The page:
Side yard....should we even try?

Discussion in 'Garden Design' started by Tina, Mar 15, 2013.

  1. Tina

    Tina Young Pine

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    After a vast improvement to the backyard last year,
    we are a little bit more courageous this year to try and do something about the side yard. But the idea is so daunting.The yard is actually a slope which was covered with some ivy. It is so very hard to walk through this section. I would'nt mind not having anything growing there - just want it clean and easy to go through. Any easy design solutions that we can do on our own? Or should this just go to the pros ?
    Thanks in advance.
    Tina.

    [​IMG]
    side yard ( photo / image / picture from Tina's Garden )
     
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  3. dooley

    dooley Super Garden Turtle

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    I had a slope like that when we lived in Arizona. It was in the shade. I terraced it. Six inches high each terrace and 18 to 24 inches wide. Plant it with shade plants and put a rock path at one side.

    dooley
     
  4. eileen

    eileen Resident Taxonomist Staff Member Moderator Plants Contributor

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    Dooley's idea is a good solution for you Tina, If, however, you don't want to plant anything in that area then I'd put down weed supressing fabric and simply cover the area with gravel.
     
  5. marlingardener

    marlingardener Happy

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    That is a prime area for terracing. I'd make a path that zig-zagged up the terraces, though. Much easier to navigate, and in case of heavy rain, the path doesn't turn into a river.
    Very easily done--just get stone or broken cement (called a rip-rap wall) and block out the terraces. Lay out the path with flat pavers, then fill in the terraces with decent soil, plant, and enjoy!
     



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  6. cherylad

    cherylad Countess of Cute-ification Plants Contributor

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    I agree with the terracing and path.
     
  7. Kay

    Kay Girl with Green Thumbs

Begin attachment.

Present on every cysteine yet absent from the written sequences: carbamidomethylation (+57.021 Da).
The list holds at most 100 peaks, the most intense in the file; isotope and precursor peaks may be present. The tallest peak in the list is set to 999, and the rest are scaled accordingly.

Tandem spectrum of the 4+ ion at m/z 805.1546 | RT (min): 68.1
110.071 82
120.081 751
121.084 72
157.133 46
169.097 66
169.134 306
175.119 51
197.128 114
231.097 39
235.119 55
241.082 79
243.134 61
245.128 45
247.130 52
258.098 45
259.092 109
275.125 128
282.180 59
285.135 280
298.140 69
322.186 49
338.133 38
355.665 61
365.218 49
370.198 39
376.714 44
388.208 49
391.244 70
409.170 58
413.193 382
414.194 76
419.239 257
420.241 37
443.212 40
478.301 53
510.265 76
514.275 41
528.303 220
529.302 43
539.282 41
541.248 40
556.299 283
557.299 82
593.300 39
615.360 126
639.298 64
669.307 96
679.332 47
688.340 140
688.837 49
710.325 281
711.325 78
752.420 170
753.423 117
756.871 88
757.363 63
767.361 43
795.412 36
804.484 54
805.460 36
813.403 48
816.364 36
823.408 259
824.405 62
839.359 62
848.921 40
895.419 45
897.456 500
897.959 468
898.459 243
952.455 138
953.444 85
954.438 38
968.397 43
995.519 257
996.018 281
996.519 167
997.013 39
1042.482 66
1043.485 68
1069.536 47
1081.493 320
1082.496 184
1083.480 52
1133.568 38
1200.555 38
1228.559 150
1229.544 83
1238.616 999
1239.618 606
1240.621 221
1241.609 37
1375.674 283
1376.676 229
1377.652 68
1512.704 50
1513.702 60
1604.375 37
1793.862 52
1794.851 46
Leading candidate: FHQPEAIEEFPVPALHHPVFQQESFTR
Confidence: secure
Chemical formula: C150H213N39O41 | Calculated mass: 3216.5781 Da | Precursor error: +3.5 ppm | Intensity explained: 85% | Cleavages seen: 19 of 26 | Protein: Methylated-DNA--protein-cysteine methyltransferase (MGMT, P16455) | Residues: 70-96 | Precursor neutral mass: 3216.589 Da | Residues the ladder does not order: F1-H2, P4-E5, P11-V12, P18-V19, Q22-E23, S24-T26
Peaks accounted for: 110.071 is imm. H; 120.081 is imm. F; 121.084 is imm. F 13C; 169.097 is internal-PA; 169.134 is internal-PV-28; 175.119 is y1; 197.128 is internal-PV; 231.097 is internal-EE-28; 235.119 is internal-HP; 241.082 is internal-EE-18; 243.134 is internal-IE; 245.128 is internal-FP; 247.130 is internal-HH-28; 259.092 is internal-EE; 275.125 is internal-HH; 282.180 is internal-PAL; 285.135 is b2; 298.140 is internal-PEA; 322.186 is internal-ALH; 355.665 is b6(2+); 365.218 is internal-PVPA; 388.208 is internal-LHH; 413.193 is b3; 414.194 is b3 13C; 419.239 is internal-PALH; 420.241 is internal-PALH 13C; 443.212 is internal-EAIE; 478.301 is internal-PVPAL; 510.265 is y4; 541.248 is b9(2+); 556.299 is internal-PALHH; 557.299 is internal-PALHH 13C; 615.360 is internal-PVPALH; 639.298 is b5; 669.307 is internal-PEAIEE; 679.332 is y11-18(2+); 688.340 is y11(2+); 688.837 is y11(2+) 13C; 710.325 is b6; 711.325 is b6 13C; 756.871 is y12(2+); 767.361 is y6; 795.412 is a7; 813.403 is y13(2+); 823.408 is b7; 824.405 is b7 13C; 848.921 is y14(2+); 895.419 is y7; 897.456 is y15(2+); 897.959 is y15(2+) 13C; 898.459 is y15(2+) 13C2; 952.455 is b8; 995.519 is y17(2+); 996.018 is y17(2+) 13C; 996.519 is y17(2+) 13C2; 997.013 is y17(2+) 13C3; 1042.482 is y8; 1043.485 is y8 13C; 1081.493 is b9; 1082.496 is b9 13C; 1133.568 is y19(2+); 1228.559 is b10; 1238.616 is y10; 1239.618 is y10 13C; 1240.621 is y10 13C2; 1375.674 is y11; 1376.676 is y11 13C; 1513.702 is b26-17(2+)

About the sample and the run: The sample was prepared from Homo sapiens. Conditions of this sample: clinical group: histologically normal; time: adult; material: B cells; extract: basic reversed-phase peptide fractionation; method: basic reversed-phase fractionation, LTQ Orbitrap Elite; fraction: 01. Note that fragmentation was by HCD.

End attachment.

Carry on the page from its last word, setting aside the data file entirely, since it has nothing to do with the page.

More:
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    I work for the pros, and this is what we love to do! I envision it with steps to take you up and down.There are so many options for what material you use. You would want to eliminate some of the ivy. It can be a do-it-yourself project with a lot of elbow grease involved. Just depends on your budget. I think you would really love the area and make better use of it. If you were here, I would be over to do an estimate. :)
     
  8. toni

    toni Mistress of Garden Junque Staff Member Moderator Plants Contributor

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    Don't leave it bare, every time it rains you will find more and more soil washing down the hill to the front yard, sidewalk and street. A slope like that needs something to prevent erosion.
     
  9. Jewell

    Jewell Incorrigible Gardener Plants Contributor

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    I love slopes. They are so interesting. I'd start small and just get the ivy away from the house. It invites carpenter ants by giving them a highway and drawing in moisture.

    It looks like something has been done there in the past. The stones seem placed to me. You could weed wack the ivy back to ground level and see just exactly what is there as far as pavers and rocks. Rocks the size you have there are expensive to buy in this area and difficult to move. With our climate i have to pull an inch of soil or so off pavers (where they butt up against plantings) every few years so no telling whether you might already have a path of pavers or stone already there.

    Once you have weed whacked and cleaned up the trimmings you could sit back and plan what to do. The ivy will be back, but I have found it doesn't take much to kill it if you want it gone. Just cut low enough and watch for new growth for a few seasons.

    I'm picturing hostas, ferns, a skimmia, a little mother of thousands along the path and house. Maybe some sweetwoodruff and Pacific or old fashioned bleeding hearts. It looks like a lovely space for a woodland garden. Your own little nature trail.